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Homeless cat in Brooklyn (rescued and adopted a few days after this photo was taken)

Nobody knows how many homeless cats there are in NYC, but estimates range from tens of thousands up to a million. Most of them are scared of us, so they keep out of sight, which makes counting them difficult. While people often think of cats as natural loners, they actually tend to form colonies near food sources such as garbage bins near apartment buildings. Some feral moms could very well be teaching their kittens to scrounge your leftovers as you sleep. (I’ve witnessed this, a sight both adorable and sad.)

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African Wild Cat at the Johannesburg Zoo, South Africa. Photo: Sonelle

These felines are all trying to survive in what, for them, is an unnatural habitat. It’s not just that it’s so urban and industrial, but also that they’re not native to this part of the world. All of the world’s domestic cats are descended from a type of wildcat that lives in the deserts of the Near East. These cats are not designed to live in the NYC climate; those pretty fur coats are not enough protection during the winter, no matter how thick they get.

They need our help, especially as it’s humans’ fault that they’re out there in the first place. This population is made up of of strays, who are lost or abandoned tame pet cats (some of whom have regressed to a not-so-tame state), and ferals, the essentially wild (that is, not socialized to humans) offspring and descendants of non-neutered strays and pets who were allowed to roam. They have neither a consistent and healthy food source, nor shelter from the elements, nor protection from urban dangers such as cars, rat and other poisons, and cruel humans.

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New York Feral Cat Initiative logo

Fortunately, there are many (though never enough) animal-lovers all over NYC who work hard to rescue tame, adoptable cats and kittens, and feed and protect the ferals. The New York City Feral Cat Initiative is a coalition of more than 150 animal rescue groups and shelters whose joint mission is “to raise awareness about the thousands of… community cats living outdoors throughout NYC’s five boroughs, to offer solutions to prevent the number of homeless cats from increasing, and to successfully manage existing colonies.”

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Standard outdoor cat winter shelter design by Ashot Karamian

Building shelters that enable these critters to avoid freezing misery or death during inclement weather is part of the last part, managing colonies. (To read about solutions to prevent increases in the number of homeless cats, start here.) Of course, it’s not really necessary to build shelters that are more than just functional. As far as we know, cats aren’t offended by a styrofoam-and-duct-tape aesthetic. Phillips described the minimal structural guidelines as follows: “No heavier than two people can lift easily. Inner space should be no higher than 16 inches to retain the body heat of the cats with room for straw bedding.Waterproof. Constructed with weatherproof construction materials.” He added, “Water is the most destructive force. Snow does not normally damage shelters or enter shelters in comparison to driving rain or flooding.”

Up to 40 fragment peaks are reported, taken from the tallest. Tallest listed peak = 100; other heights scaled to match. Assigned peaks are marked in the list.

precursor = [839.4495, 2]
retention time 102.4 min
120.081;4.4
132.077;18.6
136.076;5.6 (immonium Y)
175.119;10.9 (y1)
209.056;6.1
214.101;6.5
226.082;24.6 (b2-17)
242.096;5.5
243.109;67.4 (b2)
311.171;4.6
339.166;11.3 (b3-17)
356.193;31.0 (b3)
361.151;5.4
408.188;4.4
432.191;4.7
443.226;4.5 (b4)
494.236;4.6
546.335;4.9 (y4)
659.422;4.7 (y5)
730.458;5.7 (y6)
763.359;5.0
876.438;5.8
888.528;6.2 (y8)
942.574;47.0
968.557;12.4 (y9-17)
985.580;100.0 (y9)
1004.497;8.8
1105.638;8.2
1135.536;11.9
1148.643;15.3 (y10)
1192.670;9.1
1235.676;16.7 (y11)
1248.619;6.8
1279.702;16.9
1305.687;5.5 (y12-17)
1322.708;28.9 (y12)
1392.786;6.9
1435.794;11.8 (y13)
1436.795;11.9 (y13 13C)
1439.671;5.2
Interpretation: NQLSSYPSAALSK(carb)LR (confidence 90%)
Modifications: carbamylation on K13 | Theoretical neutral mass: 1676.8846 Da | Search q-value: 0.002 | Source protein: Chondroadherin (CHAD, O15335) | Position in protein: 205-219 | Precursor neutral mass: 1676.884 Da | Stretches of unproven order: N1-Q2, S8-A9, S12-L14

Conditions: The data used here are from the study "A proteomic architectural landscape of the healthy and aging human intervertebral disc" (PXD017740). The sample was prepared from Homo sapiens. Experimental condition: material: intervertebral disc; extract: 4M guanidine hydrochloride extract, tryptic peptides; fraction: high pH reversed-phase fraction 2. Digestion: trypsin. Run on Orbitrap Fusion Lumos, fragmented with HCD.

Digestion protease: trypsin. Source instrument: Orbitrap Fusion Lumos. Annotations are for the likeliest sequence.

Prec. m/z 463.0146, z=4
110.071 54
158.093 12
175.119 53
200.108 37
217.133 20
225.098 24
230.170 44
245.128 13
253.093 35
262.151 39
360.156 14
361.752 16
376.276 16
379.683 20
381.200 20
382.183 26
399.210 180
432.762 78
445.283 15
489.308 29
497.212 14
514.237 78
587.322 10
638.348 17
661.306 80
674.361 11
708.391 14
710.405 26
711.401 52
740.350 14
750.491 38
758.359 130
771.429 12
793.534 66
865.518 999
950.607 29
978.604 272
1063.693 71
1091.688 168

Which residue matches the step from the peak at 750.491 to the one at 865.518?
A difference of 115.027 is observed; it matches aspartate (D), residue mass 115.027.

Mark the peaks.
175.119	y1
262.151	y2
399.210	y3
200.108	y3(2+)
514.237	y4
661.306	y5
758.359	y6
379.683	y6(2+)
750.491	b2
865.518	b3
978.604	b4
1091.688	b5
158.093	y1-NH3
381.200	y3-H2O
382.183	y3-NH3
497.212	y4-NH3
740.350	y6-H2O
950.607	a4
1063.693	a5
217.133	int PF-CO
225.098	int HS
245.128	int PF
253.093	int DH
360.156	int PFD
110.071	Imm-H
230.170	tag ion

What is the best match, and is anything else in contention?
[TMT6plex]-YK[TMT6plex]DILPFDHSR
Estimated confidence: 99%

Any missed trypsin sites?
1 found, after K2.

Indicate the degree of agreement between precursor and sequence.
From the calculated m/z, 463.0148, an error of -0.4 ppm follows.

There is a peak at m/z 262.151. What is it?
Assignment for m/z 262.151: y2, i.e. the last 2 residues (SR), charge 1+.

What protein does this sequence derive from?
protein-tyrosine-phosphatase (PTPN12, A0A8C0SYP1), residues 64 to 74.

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Rubbermaid container cat shelter by by Ashot Karamian (photo by Ashot Karmanian used with permission)

“You could use a basic Rubbermaid container for a cat shelter, which is quite common and perfectly fine because it works,” says architect Sofia Zimmerman, who, along with her husband and business partner, Adam, has participated in Architects for Animals: Giving Shelter three years in a row. “But as designers,”she continues, “we love the idea of someone walking down the street and coming across something that is artful, unusual, or even beautiful. Cat shelters are often found in alleyways, parking lots, and other places where finding something delightful is rare. But here’s a chance to do something nice looking–for the cats, their caregivers, and the people that might catch a glimpse.”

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by Zimmerman Workshop Architecture + Design

“This third one, that we did this year, is perhaps the simplest, but in many ways our favorite. It was all about upcycling. We re-used a cardboard box and sealed it with duct tape. Inside, we lined it with styrofoam that came as packaging material for a lamp. And then we had to add another layer of insulation. This was the chance to do something delightful! We collected nine pairs of old jeans, cut them into long strips, and created a very very long braid. We wrapped it around and around the box, using as inspiration braided rag rugs–the ones you see in storybooks all the time with cats curled up on them!”

She adds that “During that process, we actually learned about the environmental impact associated with creating a pair of jeans….don’t get us started!”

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“Fiberglass Pod,” by Elham Valipay and Haleh Atabaki, co-founders of MishMish, an example of a structure built with camouflage in mind

Different situations may call for specific architectural strategies. Phillips describes varying and “colony needs,” such as “camouflage; difficult specific dimensions to fit an exact spot; or fitting in visually with the design of a building nearby to please a particular property owner willing but not thrilled to have shelters placed on his property.”